Protection for Insiders: Demand for ILP System in Manipur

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By Dr. Malem Ningthouja
In Manipur the demand for implementation of Inner Line Permit system currently spearheaded by the ILP Demand Committee is gaining momentum. The ideological underpinning to the demand is provided by UCM’s compilation entitled Influx of Migrants into Manipur: A Threat to the Indigenous Ethnic People (2005) and Sapamcha Jadumani’s book entitled Kangleipakta Inner Line Permit System Amasung Masigi Eehou (2011), which had symbiotic parallelism to the methodology, perspective, implication, and emotional invocation of UN Mukherji’s pamphlet ‘Hindus: A Dying Race (1909).’ These books aroused an alarm with a clarion call about racial extinction of ‘insider’ or ‘indigenous’ Manipuri due to unrestraint demographic pressure by ‘outsiders’ from mainland India, Bangladesh, Myanmar and Nepal; a total of 704488 in 2001, i.e., about 31% of the total Manipur population.

Manipur had a history of foreign affairs and institution to check entry of outsiders preceding British rule since 1891. The British however surpassing Manipur system and having experimented with localised protective regulations, viz., Bengal Eastern Frontier Regulation 1873, Chin Hill Regulation 1896, Garo Hills Regulation 1876 and 1882, introduced a permit system in 1897 to levy modern tax upon foreigners. It was followed by appointment of Foreigner’s Mauzadar in 1903 and Foreigner’s Department in 1931 to systematically intervene into revenue and judicial matters concerning foreigners. Following suit post-Independent Manipur adopted Manipur Naturalisation Act 1947 that systematically differentiated foreigners (sic including Indians) from Manipuris.

Till late 1940s the inflow of British Indian subjects in Manipur was restraint by subjection to entry permits. Brushing it off on 25 August 1949, before the controversial merger took place in September 1949, the Indian Government imposed an order to enrol refugees in the electoral roll of Manipur. On 18 November 1950 the pre-existing permit system for entry into and exit from Manipur was abolished despite public opinion to restore it. Subsequently due to absence of effective mechanism to regulate entry of outsiders unrestraint immigration began. The Manipur Government’s Draft Policy 1976 substantiated the view.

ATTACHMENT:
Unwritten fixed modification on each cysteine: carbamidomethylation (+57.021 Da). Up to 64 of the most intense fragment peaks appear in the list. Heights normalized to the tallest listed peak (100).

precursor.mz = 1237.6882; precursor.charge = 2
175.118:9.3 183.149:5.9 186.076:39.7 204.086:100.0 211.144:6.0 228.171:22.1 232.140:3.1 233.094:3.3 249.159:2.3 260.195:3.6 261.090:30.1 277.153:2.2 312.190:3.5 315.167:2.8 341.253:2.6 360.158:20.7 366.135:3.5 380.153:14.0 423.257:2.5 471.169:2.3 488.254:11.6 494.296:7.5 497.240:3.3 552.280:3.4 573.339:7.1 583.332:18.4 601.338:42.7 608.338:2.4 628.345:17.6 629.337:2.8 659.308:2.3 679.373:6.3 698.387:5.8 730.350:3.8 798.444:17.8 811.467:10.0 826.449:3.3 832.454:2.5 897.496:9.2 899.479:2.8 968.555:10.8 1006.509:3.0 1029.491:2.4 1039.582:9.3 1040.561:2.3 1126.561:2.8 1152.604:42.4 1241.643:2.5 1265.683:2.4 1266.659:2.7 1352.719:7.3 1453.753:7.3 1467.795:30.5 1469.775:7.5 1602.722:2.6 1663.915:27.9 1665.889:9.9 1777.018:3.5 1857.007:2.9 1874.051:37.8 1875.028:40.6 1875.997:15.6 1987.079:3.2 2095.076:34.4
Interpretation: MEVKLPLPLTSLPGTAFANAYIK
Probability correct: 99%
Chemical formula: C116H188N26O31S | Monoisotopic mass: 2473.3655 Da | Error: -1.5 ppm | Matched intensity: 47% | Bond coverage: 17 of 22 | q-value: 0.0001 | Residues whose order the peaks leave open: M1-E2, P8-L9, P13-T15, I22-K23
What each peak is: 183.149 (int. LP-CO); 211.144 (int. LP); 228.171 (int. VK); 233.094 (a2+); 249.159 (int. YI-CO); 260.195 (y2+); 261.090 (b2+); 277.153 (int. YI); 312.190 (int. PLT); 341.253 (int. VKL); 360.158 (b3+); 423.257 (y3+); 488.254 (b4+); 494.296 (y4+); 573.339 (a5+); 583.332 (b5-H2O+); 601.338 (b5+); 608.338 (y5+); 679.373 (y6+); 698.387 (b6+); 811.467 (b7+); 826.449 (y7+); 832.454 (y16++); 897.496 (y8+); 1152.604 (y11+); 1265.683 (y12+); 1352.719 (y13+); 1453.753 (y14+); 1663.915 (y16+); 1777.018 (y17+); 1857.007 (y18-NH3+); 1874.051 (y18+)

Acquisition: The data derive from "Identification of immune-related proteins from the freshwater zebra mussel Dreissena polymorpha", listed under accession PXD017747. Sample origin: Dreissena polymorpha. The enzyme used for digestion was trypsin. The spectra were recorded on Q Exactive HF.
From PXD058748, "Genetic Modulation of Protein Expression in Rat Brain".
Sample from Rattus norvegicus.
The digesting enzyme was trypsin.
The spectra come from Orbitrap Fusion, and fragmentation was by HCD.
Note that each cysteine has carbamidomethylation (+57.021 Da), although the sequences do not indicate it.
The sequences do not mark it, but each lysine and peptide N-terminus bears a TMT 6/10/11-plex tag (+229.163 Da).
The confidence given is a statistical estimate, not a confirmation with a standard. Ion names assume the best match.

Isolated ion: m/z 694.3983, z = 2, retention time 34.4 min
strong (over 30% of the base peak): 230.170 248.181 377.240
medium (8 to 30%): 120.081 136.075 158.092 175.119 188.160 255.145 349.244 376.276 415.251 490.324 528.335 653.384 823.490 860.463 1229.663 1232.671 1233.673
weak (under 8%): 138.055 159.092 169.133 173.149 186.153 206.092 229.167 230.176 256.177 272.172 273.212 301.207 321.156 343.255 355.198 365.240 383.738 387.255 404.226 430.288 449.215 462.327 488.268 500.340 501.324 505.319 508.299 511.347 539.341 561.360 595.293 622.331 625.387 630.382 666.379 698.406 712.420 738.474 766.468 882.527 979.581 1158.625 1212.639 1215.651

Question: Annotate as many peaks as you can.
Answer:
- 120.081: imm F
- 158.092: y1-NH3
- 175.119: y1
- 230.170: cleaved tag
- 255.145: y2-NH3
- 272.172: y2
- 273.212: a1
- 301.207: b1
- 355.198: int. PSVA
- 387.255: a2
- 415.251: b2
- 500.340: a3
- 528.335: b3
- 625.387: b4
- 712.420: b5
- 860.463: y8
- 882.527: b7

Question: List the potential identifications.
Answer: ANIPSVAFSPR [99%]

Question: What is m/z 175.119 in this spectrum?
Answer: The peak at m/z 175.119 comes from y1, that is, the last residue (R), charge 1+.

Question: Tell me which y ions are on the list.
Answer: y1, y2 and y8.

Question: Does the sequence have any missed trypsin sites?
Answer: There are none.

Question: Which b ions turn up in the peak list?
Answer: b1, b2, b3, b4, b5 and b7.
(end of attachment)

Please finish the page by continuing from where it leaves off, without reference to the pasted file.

Colonial Manipur had witnessed resistance vis-à-vis dominant outsiders, e.g., Women’s Wars (1904 and 1939), Thadou Kuki War (1917-1919), Bazaar Agitation (1920), Zelianrong Rebellion (1920s), and revivalist movement since 1940s. During the three decades after 1949 there was widespread concern over perceived lost of political autonomy, cultural subordination, economic hardships, militarisation, and corresponding unrests in varied forms ranging from assertion for language, statehood, reservation, employment, development, human rights, and armed insurgency. Xenophobia groomed! In response All Manipur Students’ Union and All Manipur Students’ Coordinating Committee spearheaded anti foreigners agitation in 1980, which was suspended following an assurance by the government to begin identification, detection and deportation of foreigners; to be based from the date of the enforcement of the Constitution, Report of National Register of Citizens 1951 and Village Directory 1951. It was followed by another assurance by the government in 1994 which till date had not been practically implemented.